"The Lilly Endowment grant allows us to add new domains of data and build more powerful and convenient tools to help users more easily obtain and analyze desired data. It also will help us develop more effective integration across different data domains to permit more insightful analysis," said Jerry Conover, director of the IBRC.

"We very much appreciate this additional support from Lilly Endowment to enhance the capacity of one of the key partners in the Information for Indiana project," said Neil Pickett, Gov. Mitch Daniels' senior advisor for policy and projects. "This will help us substantially improve the state's ability to collect, integrate and disseminate data of importance for both public and private sector decision makers."........

Posted by: Edwin      Permalink         Source


August 7, 2006, 10:02 PM CT

Storing Man-made Carbon Dioxide

Storing Man-made Carbon Dioxide
Deep-sea sediments could provide a virtually unlimited and permanent reservoir for carbon dioxide, the gas that has been a primary driver of global climate change in recent decades, as per a team of researchers that includes a professor from MIT.

The scientists estimate that seafloor sediments within U.S. territory are vast enough to store the nation's carbon dioxide (CO2) emissions for thousands of years to come.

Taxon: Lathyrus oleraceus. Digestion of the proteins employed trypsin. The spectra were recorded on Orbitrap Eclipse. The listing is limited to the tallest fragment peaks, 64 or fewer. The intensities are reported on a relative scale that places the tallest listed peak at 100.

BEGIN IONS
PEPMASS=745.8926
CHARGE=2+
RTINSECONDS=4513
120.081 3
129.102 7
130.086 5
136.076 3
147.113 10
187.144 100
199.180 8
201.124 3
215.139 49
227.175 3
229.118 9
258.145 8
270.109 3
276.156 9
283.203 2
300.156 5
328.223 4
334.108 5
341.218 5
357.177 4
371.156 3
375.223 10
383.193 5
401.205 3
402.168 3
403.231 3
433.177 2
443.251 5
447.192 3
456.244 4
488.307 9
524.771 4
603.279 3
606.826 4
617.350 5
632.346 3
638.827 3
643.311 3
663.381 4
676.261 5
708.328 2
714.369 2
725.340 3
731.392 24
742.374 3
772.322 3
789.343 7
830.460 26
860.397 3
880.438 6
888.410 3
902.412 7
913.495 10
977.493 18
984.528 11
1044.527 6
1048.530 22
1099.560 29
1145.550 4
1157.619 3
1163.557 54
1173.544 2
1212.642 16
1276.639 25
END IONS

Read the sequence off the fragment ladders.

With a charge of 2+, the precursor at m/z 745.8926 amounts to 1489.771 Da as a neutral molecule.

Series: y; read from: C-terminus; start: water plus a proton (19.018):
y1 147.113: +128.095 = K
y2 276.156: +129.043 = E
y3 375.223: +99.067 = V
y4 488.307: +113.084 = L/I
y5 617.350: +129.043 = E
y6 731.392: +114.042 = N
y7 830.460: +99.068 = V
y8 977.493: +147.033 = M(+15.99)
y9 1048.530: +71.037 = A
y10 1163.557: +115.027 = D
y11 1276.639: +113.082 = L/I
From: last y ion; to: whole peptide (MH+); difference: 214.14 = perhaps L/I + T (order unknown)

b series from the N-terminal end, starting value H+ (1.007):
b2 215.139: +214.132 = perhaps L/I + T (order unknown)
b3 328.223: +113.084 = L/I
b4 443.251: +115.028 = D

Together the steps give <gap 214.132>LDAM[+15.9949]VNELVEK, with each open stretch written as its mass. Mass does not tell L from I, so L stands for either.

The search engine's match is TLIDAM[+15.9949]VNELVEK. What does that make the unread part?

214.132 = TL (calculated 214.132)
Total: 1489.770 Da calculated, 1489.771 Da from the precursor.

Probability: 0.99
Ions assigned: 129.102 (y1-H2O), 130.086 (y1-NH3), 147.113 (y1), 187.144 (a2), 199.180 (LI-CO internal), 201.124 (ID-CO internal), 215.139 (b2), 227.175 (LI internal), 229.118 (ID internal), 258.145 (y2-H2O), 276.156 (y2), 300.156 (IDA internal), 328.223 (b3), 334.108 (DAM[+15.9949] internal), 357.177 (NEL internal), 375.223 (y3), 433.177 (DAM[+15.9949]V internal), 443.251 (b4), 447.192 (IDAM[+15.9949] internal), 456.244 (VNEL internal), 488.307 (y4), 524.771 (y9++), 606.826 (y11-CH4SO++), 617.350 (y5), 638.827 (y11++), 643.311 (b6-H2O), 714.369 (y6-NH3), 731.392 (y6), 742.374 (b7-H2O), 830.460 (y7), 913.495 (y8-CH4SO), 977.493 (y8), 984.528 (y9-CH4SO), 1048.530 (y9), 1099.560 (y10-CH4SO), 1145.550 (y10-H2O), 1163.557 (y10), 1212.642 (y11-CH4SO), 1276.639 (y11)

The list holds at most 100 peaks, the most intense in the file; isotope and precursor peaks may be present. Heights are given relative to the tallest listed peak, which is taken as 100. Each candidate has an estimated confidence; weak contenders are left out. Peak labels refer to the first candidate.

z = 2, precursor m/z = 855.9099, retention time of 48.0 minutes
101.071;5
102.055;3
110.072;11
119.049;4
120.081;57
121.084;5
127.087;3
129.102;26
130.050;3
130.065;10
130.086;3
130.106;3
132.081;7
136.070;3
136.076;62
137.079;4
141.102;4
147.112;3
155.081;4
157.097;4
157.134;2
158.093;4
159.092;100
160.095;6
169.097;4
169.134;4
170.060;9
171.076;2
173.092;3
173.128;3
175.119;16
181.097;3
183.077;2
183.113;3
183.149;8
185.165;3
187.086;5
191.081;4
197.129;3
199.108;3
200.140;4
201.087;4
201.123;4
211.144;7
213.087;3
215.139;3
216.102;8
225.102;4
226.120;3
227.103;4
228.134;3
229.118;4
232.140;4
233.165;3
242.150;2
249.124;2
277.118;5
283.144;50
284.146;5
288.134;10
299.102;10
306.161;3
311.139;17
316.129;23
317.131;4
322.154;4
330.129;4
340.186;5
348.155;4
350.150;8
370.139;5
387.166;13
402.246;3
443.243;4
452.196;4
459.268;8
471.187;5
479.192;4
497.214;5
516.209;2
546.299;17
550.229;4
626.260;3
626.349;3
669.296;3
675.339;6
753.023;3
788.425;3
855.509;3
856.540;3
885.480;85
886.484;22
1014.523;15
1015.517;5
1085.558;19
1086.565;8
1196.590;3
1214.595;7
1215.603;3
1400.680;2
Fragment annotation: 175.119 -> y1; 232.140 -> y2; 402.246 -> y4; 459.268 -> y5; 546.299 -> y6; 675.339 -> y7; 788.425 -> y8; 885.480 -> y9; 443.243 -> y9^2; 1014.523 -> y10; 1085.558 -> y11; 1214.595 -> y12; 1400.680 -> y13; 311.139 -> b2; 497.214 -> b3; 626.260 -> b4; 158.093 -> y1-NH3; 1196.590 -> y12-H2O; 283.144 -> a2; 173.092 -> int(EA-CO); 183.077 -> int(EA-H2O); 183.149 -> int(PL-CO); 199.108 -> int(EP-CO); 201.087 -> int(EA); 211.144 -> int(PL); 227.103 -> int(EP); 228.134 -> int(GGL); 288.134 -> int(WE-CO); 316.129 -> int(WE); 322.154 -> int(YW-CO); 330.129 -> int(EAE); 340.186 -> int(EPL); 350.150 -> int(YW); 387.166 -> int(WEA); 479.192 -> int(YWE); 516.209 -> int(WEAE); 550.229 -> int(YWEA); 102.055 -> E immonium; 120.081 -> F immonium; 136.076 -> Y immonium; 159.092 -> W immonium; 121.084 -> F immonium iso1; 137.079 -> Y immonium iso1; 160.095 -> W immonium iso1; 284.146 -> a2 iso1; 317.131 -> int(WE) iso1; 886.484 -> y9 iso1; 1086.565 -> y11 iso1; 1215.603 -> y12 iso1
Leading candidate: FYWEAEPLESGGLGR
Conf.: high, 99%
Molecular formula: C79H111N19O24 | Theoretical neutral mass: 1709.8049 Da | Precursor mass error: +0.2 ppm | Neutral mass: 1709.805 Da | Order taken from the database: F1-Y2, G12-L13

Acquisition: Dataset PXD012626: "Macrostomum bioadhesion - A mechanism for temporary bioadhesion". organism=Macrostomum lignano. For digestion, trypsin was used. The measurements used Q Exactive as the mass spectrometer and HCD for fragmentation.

"The exciting thing about this paper is that we show that CO2 injected beneath the seafloor is sequestered permanently," said Charles Harvey, an associate professor in MIT's Department of Civil and Environmental Engineering. Harvey is a co-author of a paper on the work that appears in this week's issue of the Proceedings of the National Academy of Sciences.

"CO2 injected underground on land is buoyant, and hence has the potential to escape back to the surface," Harvey said. "This is not the case under the deep ocean. Because the ocean floor is so cold, liquid CO2 stored beneath the floor is denser than water and will not rise to surface. Furthermore, the top of the injected CO2 plume will form a hydrate, an ice-like solid that plugs up the pore spaces, 'self-sealing' the injected CO2 plume into the deep sea sediments".

The leader of the work, Daniel P. Schrag, said, "Supplying the energy demanded by world economic growth without affecting the Earth's climate is one of the most pressing technical and economic challenges of our time." Schrag is a professor of earth and planetary sciences at Harvard University.........

Posted by: Edwin      Permalink         Source


August 7, 2006, 9:52 PM CT

Kayaks Adapted To Test Marine Robotics

Kayaks Adapted To Test Marine Robotics MIT research engineer Joseph Curcio and mechanical engineering graduate student Robert R. Williams
MIT scientists are working toward the day when a team of robots could be put into action like a team of Navy SEALs -- doing such dangerous work as searching for survivors after devastating hurricanes or sweeping harbors for mines.

Working in labs that resemble machine shops, these engineers are taking small steps toward the holy grail of robotics -- cooperative autonomy -- making machines work together seamlessly to complete tasks with a minimum of human direction.